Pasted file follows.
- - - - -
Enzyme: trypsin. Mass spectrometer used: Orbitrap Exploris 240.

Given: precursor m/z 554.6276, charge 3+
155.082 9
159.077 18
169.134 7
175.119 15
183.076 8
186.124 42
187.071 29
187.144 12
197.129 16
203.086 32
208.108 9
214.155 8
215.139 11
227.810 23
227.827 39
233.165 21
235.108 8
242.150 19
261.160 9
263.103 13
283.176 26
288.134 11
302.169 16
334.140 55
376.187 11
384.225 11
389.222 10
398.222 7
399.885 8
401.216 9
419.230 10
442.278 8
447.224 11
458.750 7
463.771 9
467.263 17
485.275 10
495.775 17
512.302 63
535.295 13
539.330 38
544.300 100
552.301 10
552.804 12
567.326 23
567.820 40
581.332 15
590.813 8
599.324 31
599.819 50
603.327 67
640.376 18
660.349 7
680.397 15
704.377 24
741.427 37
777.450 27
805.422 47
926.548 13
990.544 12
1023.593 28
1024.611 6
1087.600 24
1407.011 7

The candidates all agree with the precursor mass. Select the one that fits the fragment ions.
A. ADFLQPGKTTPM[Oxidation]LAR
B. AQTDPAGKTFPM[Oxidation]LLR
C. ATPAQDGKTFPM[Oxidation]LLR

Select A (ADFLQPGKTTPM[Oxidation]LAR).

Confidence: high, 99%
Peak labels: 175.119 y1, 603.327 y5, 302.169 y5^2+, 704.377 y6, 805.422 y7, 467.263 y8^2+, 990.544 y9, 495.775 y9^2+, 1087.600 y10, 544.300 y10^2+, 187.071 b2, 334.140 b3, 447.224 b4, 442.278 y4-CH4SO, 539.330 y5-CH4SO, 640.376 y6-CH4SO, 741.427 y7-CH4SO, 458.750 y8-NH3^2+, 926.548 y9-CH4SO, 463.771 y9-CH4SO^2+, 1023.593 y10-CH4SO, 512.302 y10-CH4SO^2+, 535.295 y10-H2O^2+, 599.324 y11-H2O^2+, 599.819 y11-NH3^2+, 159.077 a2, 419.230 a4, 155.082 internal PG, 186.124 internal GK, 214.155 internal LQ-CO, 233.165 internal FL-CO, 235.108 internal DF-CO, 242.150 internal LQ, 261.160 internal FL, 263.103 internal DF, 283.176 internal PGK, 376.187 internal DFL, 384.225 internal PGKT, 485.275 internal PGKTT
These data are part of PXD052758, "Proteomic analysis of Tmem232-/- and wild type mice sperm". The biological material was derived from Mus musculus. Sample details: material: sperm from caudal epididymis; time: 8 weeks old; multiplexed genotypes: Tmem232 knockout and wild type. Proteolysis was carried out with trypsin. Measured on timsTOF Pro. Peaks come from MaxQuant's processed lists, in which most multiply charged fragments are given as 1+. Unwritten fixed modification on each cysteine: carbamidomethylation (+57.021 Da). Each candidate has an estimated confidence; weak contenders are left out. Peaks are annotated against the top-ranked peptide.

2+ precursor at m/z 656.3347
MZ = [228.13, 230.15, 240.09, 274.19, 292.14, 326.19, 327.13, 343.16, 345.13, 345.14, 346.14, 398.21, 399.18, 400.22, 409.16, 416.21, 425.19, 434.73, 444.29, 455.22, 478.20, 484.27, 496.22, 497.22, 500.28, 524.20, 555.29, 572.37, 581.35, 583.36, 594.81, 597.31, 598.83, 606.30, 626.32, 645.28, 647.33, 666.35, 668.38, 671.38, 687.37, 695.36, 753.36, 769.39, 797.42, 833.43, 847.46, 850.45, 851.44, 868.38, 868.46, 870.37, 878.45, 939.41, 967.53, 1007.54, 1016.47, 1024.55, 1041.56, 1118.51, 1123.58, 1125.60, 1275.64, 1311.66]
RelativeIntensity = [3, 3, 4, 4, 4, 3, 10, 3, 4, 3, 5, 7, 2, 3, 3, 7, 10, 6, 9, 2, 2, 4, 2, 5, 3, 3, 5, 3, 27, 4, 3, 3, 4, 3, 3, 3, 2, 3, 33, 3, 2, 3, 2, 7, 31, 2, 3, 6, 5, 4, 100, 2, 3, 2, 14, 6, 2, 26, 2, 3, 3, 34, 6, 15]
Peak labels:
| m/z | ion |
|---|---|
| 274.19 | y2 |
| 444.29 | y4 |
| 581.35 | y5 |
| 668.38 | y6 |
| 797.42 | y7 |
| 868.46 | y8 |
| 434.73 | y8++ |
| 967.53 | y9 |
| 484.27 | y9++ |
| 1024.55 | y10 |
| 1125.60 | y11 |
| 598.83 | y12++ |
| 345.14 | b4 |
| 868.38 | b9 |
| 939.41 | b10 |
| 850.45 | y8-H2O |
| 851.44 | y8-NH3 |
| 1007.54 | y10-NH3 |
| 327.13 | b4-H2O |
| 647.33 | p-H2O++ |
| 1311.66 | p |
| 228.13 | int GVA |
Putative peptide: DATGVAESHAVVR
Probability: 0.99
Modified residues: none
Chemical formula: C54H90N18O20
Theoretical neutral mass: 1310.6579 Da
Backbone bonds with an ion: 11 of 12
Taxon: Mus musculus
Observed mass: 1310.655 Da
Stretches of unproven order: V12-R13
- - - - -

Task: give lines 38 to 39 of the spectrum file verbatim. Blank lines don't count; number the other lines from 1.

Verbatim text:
467.263 17
485.275 10